Can a type correct function be inapplicable? (Haskell)

Here is a simple proof that a function can be inapplicable (disregarding bottoms)

data Never = Never Never

justTryIt :: Never -> ()
justTryIt _ = ()

However your function IS applicable

main = print $ foo (\c -> c ()) 3

So what is the type of that lambda?

g :: (() -> a) -> a
g = \c -> c ()

Point is you don't need a function of

g :: (a -> b) -> c

Which is uninhabited (iGnOrInG bOtToMs). The type signature is just saying you can take a function where all 3 of those type (forall a b c.) can vary. IE this works equally as well

g :: (Int -> String) -> Bool
g f = null $ f 3

main = print $ foo g "so concrete"

A function of type p1 -> p2 is impossible to write; that basically says "given any possible type, I can give you any other possible type". Good luck with that!

The type (p1 -> p2) -> t is impossible for a similar reason. However, (p1 -> p2) -> Bool is quite possible:

f :: (p1 -> p2) -> Bool
f x = True

You can write similar functions for various choices of type t. (What you can't do is write a function that can somehow return any possible t out of nothing.)

More generally, can every implementable function be successfully called? That's an interesting question. I'm not sure what the answer is. I'd love to know!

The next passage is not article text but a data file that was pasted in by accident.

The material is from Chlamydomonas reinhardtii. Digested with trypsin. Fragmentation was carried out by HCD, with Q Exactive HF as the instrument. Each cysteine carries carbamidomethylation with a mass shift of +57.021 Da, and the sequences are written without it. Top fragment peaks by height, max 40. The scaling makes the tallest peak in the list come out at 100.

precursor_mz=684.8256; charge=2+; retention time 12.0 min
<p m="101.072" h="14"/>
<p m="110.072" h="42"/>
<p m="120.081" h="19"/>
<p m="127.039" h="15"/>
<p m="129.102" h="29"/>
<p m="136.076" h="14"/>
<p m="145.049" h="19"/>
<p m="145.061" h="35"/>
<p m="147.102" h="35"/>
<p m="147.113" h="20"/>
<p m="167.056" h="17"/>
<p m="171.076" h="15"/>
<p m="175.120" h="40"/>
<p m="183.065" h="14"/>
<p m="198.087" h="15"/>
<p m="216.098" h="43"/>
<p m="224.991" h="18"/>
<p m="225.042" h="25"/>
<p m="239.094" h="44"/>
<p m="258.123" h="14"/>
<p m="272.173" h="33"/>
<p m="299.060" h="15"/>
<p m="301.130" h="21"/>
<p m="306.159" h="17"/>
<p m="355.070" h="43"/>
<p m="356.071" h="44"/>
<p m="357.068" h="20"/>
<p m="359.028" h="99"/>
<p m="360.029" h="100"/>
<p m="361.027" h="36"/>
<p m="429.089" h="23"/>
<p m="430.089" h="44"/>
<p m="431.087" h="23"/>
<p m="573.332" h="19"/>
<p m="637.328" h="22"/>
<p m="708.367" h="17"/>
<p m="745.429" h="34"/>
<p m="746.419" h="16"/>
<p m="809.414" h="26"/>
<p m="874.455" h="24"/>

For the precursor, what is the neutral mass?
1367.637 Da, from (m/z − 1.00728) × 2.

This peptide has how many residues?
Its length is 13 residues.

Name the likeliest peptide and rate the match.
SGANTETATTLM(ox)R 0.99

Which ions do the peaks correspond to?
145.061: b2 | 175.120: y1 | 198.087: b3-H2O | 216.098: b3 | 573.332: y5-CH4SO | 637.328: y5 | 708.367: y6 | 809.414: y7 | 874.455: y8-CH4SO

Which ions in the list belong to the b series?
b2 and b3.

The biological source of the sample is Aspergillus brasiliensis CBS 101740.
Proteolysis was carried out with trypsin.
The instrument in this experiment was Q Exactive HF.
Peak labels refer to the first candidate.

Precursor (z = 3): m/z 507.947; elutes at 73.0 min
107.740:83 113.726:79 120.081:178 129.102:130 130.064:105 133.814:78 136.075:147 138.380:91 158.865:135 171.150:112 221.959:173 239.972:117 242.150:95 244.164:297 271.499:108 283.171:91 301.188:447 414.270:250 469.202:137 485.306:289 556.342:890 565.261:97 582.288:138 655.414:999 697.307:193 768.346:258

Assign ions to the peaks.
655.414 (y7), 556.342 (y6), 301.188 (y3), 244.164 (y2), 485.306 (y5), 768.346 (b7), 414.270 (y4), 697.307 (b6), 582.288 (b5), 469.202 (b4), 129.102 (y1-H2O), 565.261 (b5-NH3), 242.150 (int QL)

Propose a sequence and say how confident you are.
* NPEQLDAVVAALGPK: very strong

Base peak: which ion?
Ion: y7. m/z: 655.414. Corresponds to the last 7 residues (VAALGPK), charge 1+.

EDIT: Thinking about it... the type signature of every implementable function can be interpreted as a theorum (and the implementation of the function is in some sense a "proof" of that theorum). A function that takes another function as input is like "this theorum is true if this other theorum is true". So if you can come up with a proof that "X is true if Y is true", where Y is definitely false... then you have your implementable function that can never be called.

All of this cheerfully ignores that real Haskell has several ways to break the type system and get around these nice results. For example, the function error "banana" has type a (i.e., any possible type). So in this "cheating" sense, all Haskell functions are callable.